Temporomandibular joint luxation (TMJ) is the excessive anterior translation of the mandibular condyle out of its normal range of movement and away from the glenoid fossa. Once dislocation occurs, the abnormal condylar position generates reflex contractions of the masticatory muscles, which in turn hinder movement of the condyle back to its resting position. Frequent luxation episodes characterize a condition referred to as recurrent TMJ luxation. While there are several surgical and conservative therapeutic options available for recurrent TMJ luxation, a robust, evidence-based rationale for choosing one technique over another is missing. Thus, a systematic review based on the PRISMA statement was proposed in an attempt to determine which therapeutic option results in the longest time to relapse. There is no good quality evidence on which treatment options guarantee the long-term elimination of recurrent TMJ luxation. In cases of post-surgical relapse, eminectomy has often been used as a ‘rescue procedure’, which may mean that surgeons empirically consider this treatment to be the ‘gold standard’ for addressing recurrent TMJ luxation.
Temporomandibular joint (TMJ) luxation is the excessive anterior translation of the mandibular condyle out of its normal range of movement and away from the glenoid fossa. While anterior, posterior, cranial, and caudal positioning of the condyle are possible, clinical experience shows that anteriorly dislocated condyles are the most frequent. Once dislocation occurs, the abnormal condylar position generates reflex contractions of the masticatory muscles, which in turn hinder movement of the condyle back to its resting position.
Treatments for TMJ luxation may be temporary or definitive. Manual repositioning of the condyle back into the glenoid fossa is mostly temporary if the condition is recurrent. Definitive treatments can be further divided into conservative or surgical. Intermaxillary fixation (IMF), muscular exercises, the injection of sclerosing solutions and autologous blood into the TMJ, and the administration of botulinum toxin are some of the conservative treatments proposed, which unfortunately have significant failure rates. The surgical management of recurrent TMJ luxation can either restrain mandibular movement (by creating an obstacle at the articular eminence) or clear the path of the condylar head by removing the eminence. Some of the techniques used to restrict mandibular movement include the oblique osteotomy of the zygomatic arch, also known as Dautrey’s procedure, miniplating of the articular eminence, myotomy of the lateral pterygoids, intraoral lateral pterygoid muscle tendon scarification, and capsule plication. Alternatively, eminectomy is the reference procedure for the total release of condylar translation.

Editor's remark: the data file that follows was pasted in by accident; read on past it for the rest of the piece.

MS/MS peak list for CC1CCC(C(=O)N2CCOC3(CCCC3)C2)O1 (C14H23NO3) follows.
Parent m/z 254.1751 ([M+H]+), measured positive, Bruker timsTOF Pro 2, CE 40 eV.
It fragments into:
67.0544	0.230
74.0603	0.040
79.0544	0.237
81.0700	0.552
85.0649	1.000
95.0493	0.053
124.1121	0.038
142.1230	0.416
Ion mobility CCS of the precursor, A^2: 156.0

Considering the many surgical and conservative therapeutic options available and contrasting this with the relative scarcity of an evidence-based rationale for the choice of one technique over another, the present systematic review was performed in an attempt to answer the following question: Among the treatments available for recurrent TMJ luxation, which therapeutic option results in the longest time to relapse?
This systematic review was performed from July to December 2014 and followed the recommendations given in the PRISMA Statement. First, an electronic search was conducted in the PubMed and Scopus databases to obtain articles related to prospective or retrospective cohort studies that included patients who underwent conservative or surgical treatment for recurrent TMJ luxation. The therapeutic options included eminectomy, miniplating of the articular eminence, zygomatic arch down-fracture, glenotemporal osteotomy of the zygomatic arch, autologous blood injection, botulinum toxin injection, sclerosing solution injection, and myotomy of the lateral pterygoids.